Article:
24 Frames per Second
Create Your Own Classic Film Festival
The fourth annual TCM Classic Film Festival, held April 25 to 28 in Hollywood, included screenings of roughly 80 films and featured at least as many special guests, including Jane Fonda, Eva Marie Saint, Max von Sydow, and Mel Brooks. Festivalgoers got to watch Fonda add her hand and footprints to the TCL (formerly Graumann's) Chinese Theatre forecourt, listen to Tippi Hedren discuss her experience working with Alfred Hitchcock, and hiss a very gracious Ann Blyth, who portrayed Joan Crawford's nasty daughter in Mildred Pierce some 68 years ago, prior to a screening of the film.
While Barbra Streisand was not in attendance at the opening-night gala world premiere restoration of Funny Girl, rival pop diva (and sometime TCM host) Cher made a surprise appearance. Despite the presence of all these luminaries, however, it's safe to say that no one got as much audience love as TCM chief host Robert Osborne, who presided over the four days of festivities.
Attending the festival made me want to delve into the Billy Rose Theatre Division's archives to see what kind of documentation might exist on some of the films I saw. Just skimming the surface, I located a souvenir program from the original roadshow presentation of Funny Girl in 1968; a dialogue cutting continuity script from Captains Courageous (along with many others from the MGM files); lobby cards for Michael Powell and Emeric Pressburger's I Know Where I'm Going and Nicholas Ray's They Live by Night; a beautiful full-color poster for the 1955 musical film version of Kismet; a pressbook for the 1932 shocker Island of Lost Souls ("In All Her Passionate Feline Beauty…The Panther Woman!"); and correspondence relating to The Night of the Hunter in the Lillian Gish Papers, plus a watercolor presented to Gish by the film's cast and crew. That's in addition to the clippings, photographs, reviews, typescripts, and other material routinely held on most of these movies and thousands more. It's a reminder of what a great place the Billy Rose Theatre Division is to do research on classic cinema.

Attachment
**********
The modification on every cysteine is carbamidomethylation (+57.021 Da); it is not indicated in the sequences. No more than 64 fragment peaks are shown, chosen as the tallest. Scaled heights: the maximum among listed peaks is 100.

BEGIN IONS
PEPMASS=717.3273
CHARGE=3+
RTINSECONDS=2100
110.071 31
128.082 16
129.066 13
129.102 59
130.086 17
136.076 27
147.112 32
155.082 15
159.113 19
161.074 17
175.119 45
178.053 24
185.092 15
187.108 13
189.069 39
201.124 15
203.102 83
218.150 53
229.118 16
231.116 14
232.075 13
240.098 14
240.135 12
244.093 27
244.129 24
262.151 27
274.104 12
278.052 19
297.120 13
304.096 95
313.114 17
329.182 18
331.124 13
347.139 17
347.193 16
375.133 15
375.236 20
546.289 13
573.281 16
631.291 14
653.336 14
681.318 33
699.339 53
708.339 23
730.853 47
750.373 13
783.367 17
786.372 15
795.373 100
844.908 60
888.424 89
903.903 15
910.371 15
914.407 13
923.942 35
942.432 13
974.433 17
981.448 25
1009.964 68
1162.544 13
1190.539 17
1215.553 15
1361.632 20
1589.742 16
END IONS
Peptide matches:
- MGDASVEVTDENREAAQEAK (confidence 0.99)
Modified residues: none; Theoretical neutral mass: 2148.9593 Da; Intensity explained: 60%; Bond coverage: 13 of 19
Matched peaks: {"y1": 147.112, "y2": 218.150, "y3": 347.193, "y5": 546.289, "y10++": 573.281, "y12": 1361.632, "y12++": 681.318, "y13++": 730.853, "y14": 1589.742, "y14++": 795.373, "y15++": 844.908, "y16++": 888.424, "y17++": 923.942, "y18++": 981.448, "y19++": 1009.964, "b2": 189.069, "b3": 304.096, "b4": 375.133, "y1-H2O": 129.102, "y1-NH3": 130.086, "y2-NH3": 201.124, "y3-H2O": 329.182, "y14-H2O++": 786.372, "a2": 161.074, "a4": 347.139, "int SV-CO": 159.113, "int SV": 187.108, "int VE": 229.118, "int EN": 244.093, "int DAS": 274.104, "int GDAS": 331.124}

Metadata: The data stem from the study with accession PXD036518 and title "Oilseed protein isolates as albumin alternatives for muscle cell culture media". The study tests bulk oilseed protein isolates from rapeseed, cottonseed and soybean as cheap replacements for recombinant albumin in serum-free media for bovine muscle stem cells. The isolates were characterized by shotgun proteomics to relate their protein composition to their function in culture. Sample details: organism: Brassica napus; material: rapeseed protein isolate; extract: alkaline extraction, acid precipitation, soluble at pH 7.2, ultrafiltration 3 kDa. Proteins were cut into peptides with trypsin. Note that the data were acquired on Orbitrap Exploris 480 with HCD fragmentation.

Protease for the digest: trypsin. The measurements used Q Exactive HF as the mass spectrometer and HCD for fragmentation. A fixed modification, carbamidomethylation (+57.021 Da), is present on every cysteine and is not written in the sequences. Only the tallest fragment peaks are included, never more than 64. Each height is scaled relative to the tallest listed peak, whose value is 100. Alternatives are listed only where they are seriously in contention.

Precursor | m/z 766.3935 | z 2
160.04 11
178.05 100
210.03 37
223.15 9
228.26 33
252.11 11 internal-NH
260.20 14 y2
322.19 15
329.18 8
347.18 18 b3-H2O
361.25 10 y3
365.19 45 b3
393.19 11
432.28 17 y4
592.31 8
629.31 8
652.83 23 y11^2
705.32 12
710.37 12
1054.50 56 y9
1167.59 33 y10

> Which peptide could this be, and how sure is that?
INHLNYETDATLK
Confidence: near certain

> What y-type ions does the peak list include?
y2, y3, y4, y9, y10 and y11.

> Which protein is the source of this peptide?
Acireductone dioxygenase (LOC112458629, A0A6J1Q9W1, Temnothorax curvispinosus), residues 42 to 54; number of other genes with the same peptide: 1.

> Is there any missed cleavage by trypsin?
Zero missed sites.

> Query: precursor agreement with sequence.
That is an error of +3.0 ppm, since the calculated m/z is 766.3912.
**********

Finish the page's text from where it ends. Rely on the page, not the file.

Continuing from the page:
Of course, if what you really want to do is see the movies, a majority of those showcased in the festival are available to borrow from New York Public Library. While it may not be the same as seeing them on the big screen, it's enough to have your own version of a TCM Classic Film Festival at home. Though it's doubtful that classic film aficionados need to be introduced to the likes of On the Waterfront or The Seventh Seal, the festival did spotlight some treasures that may be less familiar. If you know Powell and Pressburger primarily from The Red Shoes or Black Narcissus, for example, then you owe yourself the treat of checking out I Know Where I'm Going, a 1945 charmer starring Wendy Hiller on a romantic Hebridean Island adventure. Island of Lost Souls, starring Charles Laughton as a scientist conducting cross-species experiments, proves every bit as creepy as it must have seemed on its original release. Richard Fleischer's 1951 The Narrow Margin, presented at the festival with costar Jacqueline White in attendance, is a terrifically economical noir set on a nail-biting train ride. The theme of the festival was Journeys: Travel in the Movies, and railways also played prominent roles in Hitchcock's The Lady Vanishes, John Frankenheimer's The Train, and of course, Buster Keaton's The General, which was presented closing night at the Chinese in a beautiful digital restoration, accompanied by the Alloy Orchestra. Boats were prominently featured in Victor Fleming's grand tearjerker Captains Courageous, and in It, the silent classic that forever enshrined Clara Bow as The It Girl, and which was presented at the Egyptian Theatre with Carl Davis' original score played by a 15-piece orchestra. Treacherous river trips unfolded in such varied offerings as The African Queen, The Night of the Hunter, and Deliverance, while a lovers on the run sidebar included not only Bonnie and Clyde and a world premiere restoration of Terrence Malick's Badlands, but also Ray's 1949 They Live by Night, another film that deserves to be better known. Some of the digital restorations screened at the festival, including George Stevens' landmark western Shane, are in advance of Blu-ray releases. If you own a player, the library is beginning to acquire Blu-ray versions of select DVDs. Look for the new Blu-ray material type in the catalog.
If you do wish to expand your knowledge of these films beyond information gleaned from DVD extras, then visit the New York Public Library for the Performing Arts. Start at the Theatre reference desk on the second floor. You'll be directed to the Theatre Division card catalog, where much of the division's non-book material is cataloged. For even more information—scholarly articles, databases, screenplays, and Variety in full text from 1940 to 2000—you may also want to access the library's Articles and Databases under the film subject category when you're onsite.
Meanwhile, pull up a couch and enjoy a few classic movies. Or, if you're in the mood for a more communal experience—and one that's free—check out the great film programming being done across New York Public Library locations.